His lashes hiding his gaze, the warrior studied his rival. The man's hair hung ragged and limp about his face, and as Boromir watched he shook his head, shooing away an errant bug. The hair fanned out before falling back into a disordered mess. He would have to be watched, and watched closely, for there was no telling what treachery the usurper had in mind. Admittedly he was a valiant warrior and could be a great asset to Gondor, but he was welcome only as long as he did not attempt to assert his ancient claim.
Boromir had found the Sword that was Broken, but would its reforging break the line of Ruling Stewards?
The Ranger scraped one hand over his stubble, absentmindedly relieving a phantom itch. He shifted, and Sam's head came back into view as he sagged against the Ranger's side, dozing. Strider looked down at his companion, a small smile scudding over his features. He stirred again, gently moving the hobbit until his head rested comfortably in the bigger man's lap. Satisfied that he had not disturbed Sam's sleep, he checked his sword hilt to make sure it still hung free at his side and redirected his attention to the sky above.
Boromir watched, fascinated by the other man's meticulous movements. Whispered warnings against his own fragility at the hands of Isildur's heir slid their way to the forefront of his mind. Calloused hands, the voices whispered, with strength enough to bruise even while they traced thin, shivering trails across exposed flesh.
How would it feel to have those fingers skim across his forehead as he kneeled in front of the new King? How would they feel grazing his cheek, cupping his chin, tipping his face up to meet his gaze...
...And his teeth. White teeth, gleaming in the darkness. He was sure, suddenly, that one night he would awake to find the Ranger sitting a few feet from him as he was now, a hard, cold look flickering in his eyes, a predatory grin frozen on his face.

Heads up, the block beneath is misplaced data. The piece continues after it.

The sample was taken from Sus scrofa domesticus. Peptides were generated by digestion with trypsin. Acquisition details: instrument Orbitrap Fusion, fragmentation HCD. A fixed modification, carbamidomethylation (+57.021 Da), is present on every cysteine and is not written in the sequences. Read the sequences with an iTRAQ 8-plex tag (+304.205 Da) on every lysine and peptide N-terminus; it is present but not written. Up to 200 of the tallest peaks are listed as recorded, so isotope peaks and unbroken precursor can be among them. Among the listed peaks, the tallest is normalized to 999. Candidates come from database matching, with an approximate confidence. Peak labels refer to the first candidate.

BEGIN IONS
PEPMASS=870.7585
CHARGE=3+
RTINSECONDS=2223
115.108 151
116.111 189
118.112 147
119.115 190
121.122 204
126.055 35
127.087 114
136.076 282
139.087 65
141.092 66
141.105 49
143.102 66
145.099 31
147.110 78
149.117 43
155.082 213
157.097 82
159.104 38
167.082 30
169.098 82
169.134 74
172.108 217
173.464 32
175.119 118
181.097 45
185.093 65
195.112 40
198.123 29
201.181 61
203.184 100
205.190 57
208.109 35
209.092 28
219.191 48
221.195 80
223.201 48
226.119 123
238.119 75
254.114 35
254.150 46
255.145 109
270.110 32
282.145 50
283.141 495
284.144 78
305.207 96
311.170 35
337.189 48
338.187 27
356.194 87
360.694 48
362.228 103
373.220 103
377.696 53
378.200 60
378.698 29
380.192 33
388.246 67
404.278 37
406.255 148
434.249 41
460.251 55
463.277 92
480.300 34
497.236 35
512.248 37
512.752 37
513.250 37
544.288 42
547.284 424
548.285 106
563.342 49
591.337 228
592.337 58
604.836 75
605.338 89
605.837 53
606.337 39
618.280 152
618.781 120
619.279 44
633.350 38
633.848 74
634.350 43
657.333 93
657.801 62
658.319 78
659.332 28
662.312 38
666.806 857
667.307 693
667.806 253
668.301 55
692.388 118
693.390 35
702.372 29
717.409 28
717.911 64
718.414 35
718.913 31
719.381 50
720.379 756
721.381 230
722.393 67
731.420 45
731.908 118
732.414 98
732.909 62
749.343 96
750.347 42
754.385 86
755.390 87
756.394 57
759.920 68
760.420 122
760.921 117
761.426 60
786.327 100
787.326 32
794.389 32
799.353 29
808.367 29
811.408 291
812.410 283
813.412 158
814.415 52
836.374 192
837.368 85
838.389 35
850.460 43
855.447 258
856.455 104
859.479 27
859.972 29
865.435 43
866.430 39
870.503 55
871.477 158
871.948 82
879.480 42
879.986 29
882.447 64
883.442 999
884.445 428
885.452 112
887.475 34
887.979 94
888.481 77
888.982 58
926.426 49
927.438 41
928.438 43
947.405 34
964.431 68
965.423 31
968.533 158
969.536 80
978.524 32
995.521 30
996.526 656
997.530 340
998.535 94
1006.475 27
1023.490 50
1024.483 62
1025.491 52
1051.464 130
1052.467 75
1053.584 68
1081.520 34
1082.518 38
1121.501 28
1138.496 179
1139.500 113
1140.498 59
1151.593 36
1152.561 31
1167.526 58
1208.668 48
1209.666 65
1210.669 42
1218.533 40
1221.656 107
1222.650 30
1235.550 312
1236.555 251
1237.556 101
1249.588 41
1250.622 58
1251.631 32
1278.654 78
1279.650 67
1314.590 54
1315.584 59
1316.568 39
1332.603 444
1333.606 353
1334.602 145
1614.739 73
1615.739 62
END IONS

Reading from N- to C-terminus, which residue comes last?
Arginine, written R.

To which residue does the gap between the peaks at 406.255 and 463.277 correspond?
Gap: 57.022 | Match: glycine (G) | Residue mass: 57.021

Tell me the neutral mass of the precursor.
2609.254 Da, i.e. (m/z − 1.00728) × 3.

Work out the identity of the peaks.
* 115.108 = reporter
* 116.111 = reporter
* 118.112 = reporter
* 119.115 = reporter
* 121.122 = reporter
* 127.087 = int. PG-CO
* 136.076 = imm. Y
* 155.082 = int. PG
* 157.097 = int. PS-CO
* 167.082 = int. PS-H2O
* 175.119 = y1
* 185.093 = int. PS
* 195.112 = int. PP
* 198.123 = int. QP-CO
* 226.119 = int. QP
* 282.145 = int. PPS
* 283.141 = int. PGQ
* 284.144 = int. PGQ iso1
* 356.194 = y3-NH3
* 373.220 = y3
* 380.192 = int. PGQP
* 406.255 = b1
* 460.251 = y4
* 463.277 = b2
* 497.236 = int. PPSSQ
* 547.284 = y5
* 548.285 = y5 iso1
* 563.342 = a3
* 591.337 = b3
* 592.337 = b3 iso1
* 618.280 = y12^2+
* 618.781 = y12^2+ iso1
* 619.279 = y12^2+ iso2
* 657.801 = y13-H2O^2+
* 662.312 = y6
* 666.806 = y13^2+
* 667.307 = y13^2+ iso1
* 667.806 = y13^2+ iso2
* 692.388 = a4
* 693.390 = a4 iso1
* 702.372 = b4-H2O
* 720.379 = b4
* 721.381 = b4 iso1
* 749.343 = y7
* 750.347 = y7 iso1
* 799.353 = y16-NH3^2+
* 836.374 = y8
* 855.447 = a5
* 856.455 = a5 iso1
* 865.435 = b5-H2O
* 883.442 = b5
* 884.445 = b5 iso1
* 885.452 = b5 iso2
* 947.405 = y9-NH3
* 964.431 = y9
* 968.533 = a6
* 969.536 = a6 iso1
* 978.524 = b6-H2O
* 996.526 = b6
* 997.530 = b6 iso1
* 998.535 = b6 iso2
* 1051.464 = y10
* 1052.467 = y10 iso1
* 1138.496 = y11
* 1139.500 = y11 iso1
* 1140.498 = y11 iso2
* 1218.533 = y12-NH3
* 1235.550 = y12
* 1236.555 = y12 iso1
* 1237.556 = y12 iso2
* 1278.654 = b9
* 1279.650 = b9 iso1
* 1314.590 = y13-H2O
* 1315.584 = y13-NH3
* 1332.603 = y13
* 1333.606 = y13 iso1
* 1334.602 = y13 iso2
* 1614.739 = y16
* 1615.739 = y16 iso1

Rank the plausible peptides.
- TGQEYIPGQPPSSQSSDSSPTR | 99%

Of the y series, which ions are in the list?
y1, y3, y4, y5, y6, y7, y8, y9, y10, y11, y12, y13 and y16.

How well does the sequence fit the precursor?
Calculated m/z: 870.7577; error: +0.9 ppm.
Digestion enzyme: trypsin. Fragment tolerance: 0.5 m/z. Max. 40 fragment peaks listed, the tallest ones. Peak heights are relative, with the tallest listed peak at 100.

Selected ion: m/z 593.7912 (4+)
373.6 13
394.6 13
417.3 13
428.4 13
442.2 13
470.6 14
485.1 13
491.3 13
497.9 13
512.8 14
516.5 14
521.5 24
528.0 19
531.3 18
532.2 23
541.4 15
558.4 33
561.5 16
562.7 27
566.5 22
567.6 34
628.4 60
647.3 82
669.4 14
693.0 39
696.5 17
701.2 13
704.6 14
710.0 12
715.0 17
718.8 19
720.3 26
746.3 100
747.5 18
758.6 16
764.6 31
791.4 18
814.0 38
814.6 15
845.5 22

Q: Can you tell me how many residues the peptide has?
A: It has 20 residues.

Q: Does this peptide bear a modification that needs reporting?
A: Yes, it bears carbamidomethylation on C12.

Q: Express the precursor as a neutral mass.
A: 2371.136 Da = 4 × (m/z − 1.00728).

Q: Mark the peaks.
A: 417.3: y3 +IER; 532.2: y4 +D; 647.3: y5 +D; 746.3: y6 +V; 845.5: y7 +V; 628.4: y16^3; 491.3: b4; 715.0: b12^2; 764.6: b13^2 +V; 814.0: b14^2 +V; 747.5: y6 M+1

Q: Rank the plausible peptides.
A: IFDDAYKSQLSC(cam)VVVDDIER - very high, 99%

He would crawl towards the warrior, the dislodged pebbles scattering without a sound, and before Boromir could protest, stubble would scrape against stubble, and a deep, low growl would rumble up from the back of the usurper's throat.
Boromir would fight the invader, but the finery of the White City would rend and tear, reduced to rags under Strider's hands.
There would be no niceties, no soft endearments, only nails and teeth, laying claim as they mingled blood and spittle. Flesh would meet exposed flesh, slick with sweat and semen.
He would cover Boromir's body with his own, biting down into tender skin, breaking through old scars to make way for new ones. He would be claimed, body, soul and city, the line of Stewards crumbling underneath the weight of twining bodies.
The Captain of the Tower Guard was surprised at the wellspring of emotion that came with his waking dream. He could feel his cheeks reddening as a peculiar mix of anger and appetite roiled in his belly.
Boromir rolled back towards the centre of the campsite, not caring to disguise his wakefulness any longer, determined only to block out visions of the wolfish Ranger.
He would not be conquered; the White City would not welcome this pretender. The throne of Gondor would remain empty, and the Stewards would continue to fight against the growing threat of the Shadow, just as Boromir would resist the wiles of this common cur.
He cuffed at his face and neck, reflexively rubbing at the bite marks he could not help but imagine blossoming there.
Perhaps, Boromir reflected, Gondor should fear invading Wargs after all.